The team is also investigating how trees in agroforestry systems can counteract the effects of climate change. “It’s known that the roots stabilize the soil; bring water, nutrients, and fertilizers up from deeper strata; and provide these to the roots of plants above them. The shade provided by the trees protects the fields from drying out as well. That’s important, because parched soils do more than cause crop failures. They are also unable to absorb water, increasing the risk of floods,” says Morhart. “Trees make it more difficult for wind and water to carry off the upper layers of soil and the nutrients they contain. As a result, they reduce the danger of erosion,” he adds. Beyond that, they extract and store carbon from the atmosphere and provide habitat for animals, thereby making a significant contribution to biological diversity. Therefore, the advantages of trees have the potential to counteract the damage caused by climate change. 

Trees have the advantage of guarding agricultural land from drying out or being eroded by wind or water. Photo: mariesacha/

Agroforestry systems are interesting economically, as well, because at least two products are always being grown together. Morhart sums up, “If a harvest fails, the farmer still has the option of getting income from the sale of the trees’ fruits and lumber.” Drawbacks such as competition for nutrients, water, and light, tending the trees, and limitations on machine use, however, need to be weighed up against the advantages of agroforestry.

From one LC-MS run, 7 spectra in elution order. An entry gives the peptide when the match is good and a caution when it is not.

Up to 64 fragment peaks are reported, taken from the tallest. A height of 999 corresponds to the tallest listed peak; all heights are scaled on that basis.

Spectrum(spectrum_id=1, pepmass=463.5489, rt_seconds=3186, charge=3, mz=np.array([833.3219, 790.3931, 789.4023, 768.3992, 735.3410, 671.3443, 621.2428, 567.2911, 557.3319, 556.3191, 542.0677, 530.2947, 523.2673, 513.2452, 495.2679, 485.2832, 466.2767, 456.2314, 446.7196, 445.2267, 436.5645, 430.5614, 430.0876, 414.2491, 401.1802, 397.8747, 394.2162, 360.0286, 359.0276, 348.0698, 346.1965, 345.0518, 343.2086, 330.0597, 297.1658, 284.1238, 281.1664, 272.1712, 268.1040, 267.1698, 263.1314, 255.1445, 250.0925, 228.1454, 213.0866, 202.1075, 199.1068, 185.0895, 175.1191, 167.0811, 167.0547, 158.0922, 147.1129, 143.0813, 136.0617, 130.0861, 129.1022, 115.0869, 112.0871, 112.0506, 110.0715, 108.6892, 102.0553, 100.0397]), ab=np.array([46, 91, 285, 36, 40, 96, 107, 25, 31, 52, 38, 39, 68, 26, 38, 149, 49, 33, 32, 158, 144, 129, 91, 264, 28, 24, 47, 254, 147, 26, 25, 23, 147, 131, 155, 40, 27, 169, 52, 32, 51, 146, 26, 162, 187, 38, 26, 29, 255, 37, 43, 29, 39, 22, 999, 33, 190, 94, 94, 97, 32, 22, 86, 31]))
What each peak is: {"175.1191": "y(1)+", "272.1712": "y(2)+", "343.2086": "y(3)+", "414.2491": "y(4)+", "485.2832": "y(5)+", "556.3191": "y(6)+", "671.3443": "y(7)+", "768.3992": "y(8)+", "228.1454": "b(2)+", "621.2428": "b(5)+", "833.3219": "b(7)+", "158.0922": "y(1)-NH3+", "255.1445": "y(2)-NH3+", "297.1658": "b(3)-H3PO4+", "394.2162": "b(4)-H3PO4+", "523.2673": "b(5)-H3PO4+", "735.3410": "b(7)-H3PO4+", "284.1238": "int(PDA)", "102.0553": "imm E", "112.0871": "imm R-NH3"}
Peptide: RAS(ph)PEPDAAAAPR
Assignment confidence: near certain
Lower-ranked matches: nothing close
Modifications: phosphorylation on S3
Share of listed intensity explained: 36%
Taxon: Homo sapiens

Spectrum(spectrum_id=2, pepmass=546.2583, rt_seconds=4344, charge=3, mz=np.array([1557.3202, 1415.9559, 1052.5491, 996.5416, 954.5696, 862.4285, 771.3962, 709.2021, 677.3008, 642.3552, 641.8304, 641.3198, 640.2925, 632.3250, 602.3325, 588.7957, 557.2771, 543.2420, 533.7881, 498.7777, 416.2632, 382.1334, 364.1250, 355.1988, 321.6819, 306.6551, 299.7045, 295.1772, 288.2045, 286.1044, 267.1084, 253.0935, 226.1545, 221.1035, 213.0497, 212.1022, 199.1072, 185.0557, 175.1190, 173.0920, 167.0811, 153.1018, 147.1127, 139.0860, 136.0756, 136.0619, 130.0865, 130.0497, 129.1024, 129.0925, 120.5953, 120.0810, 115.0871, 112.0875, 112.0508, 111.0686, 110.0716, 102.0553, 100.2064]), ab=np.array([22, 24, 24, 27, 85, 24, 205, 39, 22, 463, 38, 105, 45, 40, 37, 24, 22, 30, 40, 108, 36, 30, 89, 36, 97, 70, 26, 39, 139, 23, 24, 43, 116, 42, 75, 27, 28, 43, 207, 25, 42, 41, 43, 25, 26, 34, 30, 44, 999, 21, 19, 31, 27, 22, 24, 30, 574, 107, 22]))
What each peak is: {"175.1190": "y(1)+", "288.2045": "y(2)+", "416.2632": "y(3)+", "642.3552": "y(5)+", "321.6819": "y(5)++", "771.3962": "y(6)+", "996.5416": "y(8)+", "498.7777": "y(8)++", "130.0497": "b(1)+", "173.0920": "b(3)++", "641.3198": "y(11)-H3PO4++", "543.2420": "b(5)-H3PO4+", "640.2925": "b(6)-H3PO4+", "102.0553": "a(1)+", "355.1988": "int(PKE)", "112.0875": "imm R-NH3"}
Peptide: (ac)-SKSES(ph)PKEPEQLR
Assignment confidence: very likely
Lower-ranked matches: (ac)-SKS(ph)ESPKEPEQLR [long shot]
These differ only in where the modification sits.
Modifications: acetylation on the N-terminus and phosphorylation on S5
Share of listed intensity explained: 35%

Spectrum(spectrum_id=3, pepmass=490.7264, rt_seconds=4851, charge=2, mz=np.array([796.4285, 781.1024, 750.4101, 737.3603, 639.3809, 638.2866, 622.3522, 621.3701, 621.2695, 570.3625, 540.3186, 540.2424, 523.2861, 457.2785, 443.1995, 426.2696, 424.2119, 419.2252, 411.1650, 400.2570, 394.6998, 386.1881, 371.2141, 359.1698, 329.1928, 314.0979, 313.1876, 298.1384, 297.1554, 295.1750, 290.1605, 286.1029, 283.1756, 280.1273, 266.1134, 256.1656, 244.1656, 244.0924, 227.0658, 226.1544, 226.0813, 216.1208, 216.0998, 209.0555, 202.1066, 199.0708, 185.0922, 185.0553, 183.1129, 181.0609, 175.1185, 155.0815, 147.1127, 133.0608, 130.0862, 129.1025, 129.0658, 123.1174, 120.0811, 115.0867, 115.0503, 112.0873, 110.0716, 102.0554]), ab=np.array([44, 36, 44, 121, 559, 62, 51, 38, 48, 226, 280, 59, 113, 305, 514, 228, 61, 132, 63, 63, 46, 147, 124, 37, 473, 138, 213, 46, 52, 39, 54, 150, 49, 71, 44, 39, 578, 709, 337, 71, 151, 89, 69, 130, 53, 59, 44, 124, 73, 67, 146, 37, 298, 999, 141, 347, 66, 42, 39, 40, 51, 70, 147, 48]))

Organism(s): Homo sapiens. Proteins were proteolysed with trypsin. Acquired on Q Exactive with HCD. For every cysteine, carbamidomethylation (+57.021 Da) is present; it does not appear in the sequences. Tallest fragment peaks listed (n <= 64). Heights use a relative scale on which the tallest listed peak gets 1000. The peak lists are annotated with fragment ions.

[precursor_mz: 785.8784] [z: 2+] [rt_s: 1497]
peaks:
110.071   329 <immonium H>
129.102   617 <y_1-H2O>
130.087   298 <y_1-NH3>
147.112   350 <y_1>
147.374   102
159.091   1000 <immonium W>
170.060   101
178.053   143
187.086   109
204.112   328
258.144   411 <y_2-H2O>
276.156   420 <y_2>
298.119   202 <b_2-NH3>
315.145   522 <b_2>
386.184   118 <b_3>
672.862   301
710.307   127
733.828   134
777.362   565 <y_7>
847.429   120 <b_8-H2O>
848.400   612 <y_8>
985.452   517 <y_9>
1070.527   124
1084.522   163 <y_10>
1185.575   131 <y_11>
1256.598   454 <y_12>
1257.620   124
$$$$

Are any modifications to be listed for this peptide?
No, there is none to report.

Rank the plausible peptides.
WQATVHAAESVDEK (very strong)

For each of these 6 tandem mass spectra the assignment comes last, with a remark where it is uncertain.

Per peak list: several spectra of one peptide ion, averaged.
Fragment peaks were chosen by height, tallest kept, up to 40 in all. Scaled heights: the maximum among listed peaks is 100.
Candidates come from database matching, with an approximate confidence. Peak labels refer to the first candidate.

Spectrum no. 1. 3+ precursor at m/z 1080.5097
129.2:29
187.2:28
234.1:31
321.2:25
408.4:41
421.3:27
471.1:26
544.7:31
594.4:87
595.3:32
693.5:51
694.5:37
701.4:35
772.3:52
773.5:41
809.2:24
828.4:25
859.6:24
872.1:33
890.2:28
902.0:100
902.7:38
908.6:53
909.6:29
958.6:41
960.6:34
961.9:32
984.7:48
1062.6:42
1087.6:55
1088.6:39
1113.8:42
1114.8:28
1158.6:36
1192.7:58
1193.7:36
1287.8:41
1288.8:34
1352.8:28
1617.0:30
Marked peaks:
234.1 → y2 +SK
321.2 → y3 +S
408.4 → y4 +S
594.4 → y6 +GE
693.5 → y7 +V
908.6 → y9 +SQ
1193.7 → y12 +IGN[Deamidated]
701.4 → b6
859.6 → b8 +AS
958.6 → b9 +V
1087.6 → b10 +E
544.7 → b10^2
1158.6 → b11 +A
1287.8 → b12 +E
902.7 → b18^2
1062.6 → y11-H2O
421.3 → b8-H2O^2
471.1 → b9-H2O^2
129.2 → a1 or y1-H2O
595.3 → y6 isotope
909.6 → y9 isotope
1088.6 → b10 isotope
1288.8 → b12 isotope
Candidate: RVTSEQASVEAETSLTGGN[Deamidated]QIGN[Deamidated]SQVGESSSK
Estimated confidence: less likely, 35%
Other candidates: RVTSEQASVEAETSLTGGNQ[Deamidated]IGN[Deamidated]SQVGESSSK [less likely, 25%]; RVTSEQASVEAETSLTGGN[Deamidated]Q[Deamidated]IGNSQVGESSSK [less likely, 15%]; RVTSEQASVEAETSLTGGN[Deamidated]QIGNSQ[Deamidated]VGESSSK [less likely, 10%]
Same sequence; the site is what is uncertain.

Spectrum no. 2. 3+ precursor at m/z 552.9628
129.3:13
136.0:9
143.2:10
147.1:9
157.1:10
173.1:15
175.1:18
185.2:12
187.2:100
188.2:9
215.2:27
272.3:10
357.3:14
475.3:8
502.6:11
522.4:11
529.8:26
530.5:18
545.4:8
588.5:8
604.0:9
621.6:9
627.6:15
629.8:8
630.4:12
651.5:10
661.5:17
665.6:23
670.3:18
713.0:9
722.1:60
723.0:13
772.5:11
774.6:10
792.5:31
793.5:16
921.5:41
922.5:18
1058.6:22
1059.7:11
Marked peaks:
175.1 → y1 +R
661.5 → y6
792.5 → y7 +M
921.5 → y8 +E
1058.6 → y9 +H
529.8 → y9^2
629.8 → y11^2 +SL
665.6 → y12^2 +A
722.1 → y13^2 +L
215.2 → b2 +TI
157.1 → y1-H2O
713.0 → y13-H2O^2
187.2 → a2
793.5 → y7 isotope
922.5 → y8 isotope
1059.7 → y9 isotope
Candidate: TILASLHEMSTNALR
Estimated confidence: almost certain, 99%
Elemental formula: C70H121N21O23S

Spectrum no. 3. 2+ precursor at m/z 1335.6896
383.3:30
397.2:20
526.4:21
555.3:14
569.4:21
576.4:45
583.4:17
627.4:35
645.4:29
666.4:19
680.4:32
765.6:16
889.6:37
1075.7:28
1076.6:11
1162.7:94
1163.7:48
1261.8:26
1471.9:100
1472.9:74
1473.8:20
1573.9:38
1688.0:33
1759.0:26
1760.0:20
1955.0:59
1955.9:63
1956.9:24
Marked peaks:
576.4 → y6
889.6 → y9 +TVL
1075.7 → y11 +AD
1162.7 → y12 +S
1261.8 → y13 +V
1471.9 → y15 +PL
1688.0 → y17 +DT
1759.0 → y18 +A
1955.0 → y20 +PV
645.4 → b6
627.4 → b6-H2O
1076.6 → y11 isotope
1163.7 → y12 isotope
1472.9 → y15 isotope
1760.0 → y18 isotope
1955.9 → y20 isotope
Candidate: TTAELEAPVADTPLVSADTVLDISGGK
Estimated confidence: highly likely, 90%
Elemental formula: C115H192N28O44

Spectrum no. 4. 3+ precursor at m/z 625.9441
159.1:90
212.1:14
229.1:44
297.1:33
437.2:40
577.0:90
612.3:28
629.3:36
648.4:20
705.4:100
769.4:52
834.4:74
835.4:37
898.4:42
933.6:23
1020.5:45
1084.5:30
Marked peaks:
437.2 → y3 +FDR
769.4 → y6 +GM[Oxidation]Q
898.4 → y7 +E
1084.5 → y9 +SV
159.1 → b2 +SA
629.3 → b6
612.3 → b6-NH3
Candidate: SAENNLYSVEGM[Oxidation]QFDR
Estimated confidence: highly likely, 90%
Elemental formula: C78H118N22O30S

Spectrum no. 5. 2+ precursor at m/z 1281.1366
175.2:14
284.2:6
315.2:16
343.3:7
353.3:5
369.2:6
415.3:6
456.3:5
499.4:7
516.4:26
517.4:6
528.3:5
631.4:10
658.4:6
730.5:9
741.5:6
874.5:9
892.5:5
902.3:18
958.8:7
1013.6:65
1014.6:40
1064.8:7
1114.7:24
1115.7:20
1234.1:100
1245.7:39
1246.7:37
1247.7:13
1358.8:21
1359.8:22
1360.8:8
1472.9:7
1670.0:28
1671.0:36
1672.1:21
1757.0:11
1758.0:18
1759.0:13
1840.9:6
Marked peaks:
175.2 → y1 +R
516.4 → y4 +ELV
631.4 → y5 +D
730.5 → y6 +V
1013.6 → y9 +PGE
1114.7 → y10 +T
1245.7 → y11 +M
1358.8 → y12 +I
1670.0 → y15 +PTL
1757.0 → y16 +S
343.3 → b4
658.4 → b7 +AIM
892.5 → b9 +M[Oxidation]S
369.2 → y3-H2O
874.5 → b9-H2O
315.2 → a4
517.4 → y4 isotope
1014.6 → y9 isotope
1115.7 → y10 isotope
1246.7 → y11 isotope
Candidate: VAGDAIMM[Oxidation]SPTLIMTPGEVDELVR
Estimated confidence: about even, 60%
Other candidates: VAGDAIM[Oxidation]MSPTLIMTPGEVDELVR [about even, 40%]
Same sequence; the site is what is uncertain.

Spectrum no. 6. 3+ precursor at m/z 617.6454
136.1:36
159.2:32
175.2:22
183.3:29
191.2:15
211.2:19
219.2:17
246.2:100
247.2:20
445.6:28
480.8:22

In order to find the best possible combinations, experimental fields have been sowed with a range of plants in each of the five African partner countries. The reasons for this are regional variations in climate and increases in extreme weather that are creating new challenges for cultivation systems. Additionally, plants’ individual requirements for light, water, and nutrients must be considered. That means that not every plant is suitable for each site, and not all trees and arable crops may be raised together.

In order to find out how trees impact the entire system, which combinations succeed, and how the plants need to be arranged, the researchers are taking soil samples from all the experimental fields and investigating water supplies as well. Their work should indicate, among other things, how nutrients and water are distributed within the system. The team will also analyze how much carbon can be stored by the parts of the plant that are aboveground and how the trees and arable crops interact with one another.